The Hutterites invented a matching procedure during which once or twice a year the marriageable youth were assembled, and the preacher gave each male a choice of three females from which to select a wife. The man had to wait for the next time if he did not want to marry any of the three. This changed to personal choice in 1830 following the uproar caused when a young girl refused to marry an older man (Peter 1971). However, one must marry a Hutterite, and interfaith marriages never occur in the Hutterite church (Hofer 1998). Most colonies are like a large extended family where everyone is either a relative or feels like one, so one usually goes outside the colony to find a spouse. Because Hutterites cannot marry until after baptism and because visiting across colonies is relatively infrequent (for weddings, funerals, and the like), courtships of three or four years are not uncommon (Kephart 1976).
After it is informally known that a couple wishes to marry, and any objections with the families or the colony are worked out, the formal procedure begins the Sunday before the actual wedding. First, the boy asks the preacher's help, which is granted. Next, the elders consider his request and lecture him on proper behavior, and he is encouraged to confess his sins. The next day father and son travel to the girl's colony to get her parent's permission. The day after they are put together in the girl's church. Following this are two days of celebration in the girl's colony and the rest of the week in the boy's. They are married on Sunday and lectured on submissive role of the wife and the kind protective role of the husband. They do not have a honeymoon, but rather immediately return to the normal routine. Marriages are durable due to the strong community relations, and divorce is unknown (Kephart 1976).
Weddings should not take place right before Christmas or Easter, and rarely occur during the planting or harvest seasons. Half of all Schmiedeleut marriages occur in November or December (Hostetler 1974). The bride typically wears a blue brocade wedding dress, along with her usual kerchief head covering instead of a veil. The groom wears a black suit (made for him by his fiancée) with a white shirt and black tie. Wedding cakes seem to be getting fancier, and pictures are now usually taken. It is a happy time, with much to eat and drink (Hofer 1998).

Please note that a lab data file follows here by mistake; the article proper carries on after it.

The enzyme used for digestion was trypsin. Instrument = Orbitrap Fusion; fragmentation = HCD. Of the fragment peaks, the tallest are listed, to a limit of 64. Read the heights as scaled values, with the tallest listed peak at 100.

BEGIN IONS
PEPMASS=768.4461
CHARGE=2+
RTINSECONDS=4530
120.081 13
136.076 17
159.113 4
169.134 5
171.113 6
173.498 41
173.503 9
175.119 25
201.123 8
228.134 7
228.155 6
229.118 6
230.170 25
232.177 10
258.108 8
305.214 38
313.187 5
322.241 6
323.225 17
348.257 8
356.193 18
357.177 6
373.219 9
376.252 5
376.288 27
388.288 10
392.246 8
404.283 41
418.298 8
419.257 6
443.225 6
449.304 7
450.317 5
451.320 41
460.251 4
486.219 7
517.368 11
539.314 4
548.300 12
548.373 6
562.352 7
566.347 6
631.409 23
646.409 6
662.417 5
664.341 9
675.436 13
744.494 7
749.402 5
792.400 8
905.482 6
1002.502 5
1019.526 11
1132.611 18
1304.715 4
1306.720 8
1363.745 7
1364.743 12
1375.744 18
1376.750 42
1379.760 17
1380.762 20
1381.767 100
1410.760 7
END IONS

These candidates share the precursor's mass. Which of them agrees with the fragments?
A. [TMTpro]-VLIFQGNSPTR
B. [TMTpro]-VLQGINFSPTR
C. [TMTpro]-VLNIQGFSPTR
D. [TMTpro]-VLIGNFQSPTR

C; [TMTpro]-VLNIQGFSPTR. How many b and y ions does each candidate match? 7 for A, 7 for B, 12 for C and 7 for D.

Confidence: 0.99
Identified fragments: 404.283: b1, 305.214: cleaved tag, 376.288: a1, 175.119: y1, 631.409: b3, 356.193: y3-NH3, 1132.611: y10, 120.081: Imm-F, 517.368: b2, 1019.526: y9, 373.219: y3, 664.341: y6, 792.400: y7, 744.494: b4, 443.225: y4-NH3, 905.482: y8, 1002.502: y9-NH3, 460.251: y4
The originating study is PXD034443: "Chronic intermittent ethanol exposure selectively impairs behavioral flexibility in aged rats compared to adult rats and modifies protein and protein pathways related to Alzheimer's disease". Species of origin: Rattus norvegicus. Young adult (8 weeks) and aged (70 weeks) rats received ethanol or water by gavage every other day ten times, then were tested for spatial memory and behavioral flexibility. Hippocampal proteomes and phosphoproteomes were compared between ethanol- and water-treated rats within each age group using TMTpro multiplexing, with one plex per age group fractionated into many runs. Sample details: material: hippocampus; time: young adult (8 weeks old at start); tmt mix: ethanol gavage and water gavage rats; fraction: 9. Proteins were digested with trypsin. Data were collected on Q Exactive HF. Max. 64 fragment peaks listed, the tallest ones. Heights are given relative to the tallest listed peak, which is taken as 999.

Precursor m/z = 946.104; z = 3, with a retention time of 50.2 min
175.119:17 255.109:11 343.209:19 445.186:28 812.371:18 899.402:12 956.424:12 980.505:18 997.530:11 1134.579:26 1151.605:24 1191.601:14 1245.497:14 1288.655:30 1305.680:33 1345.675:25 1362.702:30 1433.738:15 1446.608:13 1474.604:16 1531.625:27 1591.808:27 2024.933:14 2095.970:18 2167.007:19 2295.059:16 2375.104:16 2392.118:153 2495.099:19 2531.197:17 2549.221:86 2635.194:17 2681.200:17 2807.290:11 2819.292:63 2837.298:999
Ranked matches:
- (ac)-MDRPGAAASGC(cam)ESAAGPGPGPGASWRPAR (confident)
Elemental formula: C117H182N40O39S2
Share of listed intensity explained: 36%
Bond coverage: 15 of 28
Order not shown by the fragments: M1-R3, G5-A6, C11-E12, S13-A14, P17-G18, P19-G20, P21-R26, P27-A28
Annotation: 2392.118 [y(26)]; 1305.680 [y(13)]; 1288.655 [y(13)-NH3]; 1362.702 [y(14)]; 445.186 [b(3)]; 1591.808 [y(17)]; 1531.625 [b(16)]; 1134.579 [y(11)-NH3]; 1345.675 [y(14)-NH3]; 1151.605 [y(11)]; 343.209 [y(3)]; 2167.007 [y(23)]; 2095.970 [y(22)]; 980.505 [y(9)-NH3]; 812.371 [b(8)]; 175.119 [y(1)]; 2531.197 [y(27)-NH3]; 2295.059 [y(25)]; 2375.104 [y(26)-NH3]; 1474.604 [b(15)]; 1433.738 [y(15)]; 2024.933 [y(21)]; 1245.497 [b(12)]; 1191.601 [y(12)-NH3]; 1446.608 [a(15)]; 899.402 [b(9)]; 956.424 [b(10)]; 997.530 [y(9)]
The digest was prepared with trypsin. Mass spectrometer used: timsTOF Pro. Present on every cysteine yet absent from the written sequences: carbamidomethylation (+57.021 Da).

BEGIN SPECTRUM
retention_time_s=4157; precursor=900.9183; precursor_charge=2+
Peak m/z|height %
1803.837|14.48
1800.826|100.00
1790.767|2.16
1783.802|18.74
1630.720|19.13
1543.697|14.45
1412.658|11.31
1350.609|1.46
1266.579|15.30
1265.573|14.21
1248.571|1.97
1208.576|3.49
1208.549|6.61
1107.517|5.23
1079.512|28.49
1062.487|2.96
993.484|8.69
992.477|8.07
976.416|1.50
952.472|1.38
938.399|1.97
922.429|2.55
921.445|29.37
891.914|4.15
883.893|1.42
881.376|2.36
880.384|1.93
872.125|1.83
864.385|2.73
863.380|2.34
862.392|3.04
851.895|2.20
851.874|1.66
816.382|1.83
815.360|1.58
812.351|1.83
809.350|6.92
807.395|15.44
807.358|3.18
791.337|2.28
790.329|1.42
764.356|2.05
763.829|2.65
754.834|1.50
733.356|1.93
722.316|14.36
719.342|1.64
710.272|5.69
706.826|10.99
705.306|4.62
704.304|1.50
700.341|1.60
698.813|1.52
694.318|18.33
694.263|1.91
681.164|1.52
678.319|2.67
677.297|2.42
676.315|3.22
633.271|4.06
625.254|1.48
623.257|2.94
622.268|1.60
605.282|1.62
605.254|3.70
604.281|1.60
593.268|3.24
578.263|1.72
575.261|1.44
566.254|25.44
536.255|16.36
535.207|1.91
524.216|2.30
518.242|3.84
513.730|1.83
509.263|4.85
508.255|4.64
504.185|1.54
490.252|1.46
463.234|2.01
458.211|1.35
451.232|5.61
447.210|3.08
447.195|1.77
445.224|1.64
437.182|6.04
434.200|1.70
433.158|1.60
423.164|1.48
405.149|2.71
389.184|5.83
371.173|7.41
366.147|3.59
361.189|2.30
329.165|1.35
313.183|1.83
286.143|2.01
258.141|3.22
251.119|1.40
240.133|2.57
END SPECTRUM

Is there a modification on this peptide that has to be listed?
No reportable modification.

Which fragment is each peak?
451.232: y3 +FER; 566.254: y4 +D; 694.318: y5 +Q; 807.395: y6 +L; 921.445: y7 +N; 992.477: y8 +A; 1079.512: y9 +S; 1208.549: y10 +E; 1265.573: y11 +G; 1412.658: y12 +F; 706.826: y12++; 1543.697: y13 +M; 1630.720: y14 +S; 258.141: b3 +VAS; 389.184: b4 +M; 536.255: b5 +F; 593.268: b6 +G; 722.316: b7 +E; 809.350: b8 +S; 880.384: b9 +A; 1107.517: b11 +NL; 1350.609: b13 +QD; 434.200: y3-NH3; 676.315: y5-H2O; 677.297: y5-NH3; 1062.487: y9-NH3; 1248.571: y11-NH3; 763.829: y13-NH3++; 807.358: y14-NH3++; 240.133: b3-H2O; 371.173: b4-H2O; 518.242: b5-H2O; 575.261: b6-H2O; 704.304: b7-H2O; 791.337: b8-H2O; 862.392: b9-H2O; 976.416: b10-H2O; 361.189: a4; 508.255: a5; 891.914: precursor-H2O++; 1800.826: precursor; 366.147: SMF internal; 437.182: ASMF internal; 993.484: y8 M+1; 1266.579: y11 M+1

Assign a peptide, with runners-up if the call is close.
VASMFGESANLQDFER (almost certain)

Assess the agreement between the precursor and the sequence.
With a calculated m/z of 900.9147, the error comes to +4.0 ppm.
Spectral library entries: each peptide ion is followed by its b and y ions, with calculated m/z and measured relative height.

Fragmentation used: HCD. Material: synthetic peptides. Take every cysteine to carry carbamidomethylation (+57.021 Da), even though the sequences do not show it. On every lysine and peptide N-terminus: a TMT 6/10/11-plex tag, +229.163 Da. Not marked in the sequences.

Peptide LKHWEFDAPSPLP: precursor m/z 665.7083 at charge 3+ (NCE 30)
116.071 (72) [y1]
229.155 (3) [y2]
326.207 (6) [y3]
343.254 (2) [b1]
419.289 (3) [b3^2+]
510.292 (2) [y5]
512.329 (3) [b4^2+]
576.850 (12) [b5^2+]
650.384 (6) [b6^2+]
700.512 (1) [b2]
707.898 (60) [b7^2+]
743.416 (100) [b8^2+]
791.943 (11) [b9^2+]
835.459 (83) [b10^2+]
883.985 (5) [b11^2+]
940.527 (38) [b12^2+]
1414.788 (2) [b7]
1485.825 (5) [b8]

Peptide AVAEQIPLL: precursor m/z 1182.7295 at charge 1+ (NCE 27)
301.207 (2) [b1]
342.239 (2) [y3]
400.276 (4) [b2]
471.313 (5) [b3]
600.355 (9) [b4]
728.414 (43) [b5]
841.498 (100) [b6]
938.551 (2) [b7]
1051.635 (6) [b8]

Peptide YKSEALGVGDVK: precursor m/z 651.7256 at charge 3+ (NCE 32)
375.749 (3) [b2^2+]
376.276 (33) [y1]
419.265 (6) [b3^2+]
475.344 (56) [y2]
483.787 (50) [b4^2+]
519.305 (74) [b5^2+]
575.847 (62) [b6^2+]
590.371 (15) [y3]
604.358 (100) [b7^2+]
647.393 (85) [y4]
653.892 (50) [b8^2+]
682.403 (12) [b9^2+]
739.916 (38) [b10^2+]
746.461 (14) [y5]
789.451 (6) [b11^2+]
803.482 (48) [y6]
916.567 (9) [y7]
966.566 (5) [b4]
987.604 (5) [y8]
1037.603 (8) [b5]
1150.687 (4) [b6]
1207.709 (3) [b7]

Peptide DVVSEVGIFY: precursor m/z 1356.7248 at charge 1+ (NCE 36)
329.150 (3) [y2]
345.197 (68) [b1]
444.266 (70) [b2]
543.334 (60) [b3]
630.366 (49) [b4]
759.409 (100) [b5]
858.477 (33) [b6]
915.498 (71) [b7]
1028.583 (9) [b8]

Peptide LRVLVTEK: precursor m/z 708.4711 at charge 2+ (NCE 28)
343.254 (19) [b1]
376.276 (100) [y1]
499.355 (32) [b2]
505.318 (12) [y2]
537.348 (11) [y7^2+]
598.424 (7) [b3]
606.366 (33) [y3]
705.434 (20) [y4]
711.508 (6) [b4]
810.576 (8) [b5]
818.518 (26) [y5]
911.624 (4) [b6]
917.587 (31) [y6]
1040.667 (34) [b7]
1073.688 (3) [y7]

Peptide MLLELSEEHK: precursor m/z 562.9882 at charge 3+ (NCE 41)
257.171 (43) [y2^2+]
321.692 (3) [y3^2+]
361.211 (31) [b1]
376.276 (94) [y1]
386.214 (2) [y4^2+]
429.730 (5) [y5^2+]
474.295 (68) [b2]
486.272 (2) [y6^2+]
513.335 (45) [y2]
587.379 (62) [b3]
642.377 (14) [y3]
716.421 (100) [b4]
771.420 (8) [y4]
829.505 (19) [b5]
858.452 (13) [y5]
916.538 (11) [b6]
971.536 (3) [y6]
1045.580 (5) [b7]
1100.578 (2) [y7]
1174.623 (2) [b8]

Men are under pressure to marry because they cannot grow beards until they are married, and a beardless male is visibly set apart and not allowed to move into the upper authority levels. The marriage bond is relatively weak in that the couple is generally together only at night. In some colonies their bedroom is next to the husband's parents during the first year. Overt affection is discouraged, but romantic love is filtering in from Canadian society. Wives have a sense of loyalty and devotion to their husbands, but the men are more concerned with other males, as they are the ones who vote on advances in the occupational hierarchy (Peter 1971). Since about 1980 an increase in love and affection in marriage has been noted, with a resulting focus of family over work structure (Ingoldsby 2001).
In 1950 the median age at marriage was 22.0 years for women and 23.5 years for men. Only 1.9 percent of the men and 5.4 percent of the women over the age of thirty had never been married, and only one divorce and four desertions had been reported since 1875 (Hostetler 1974).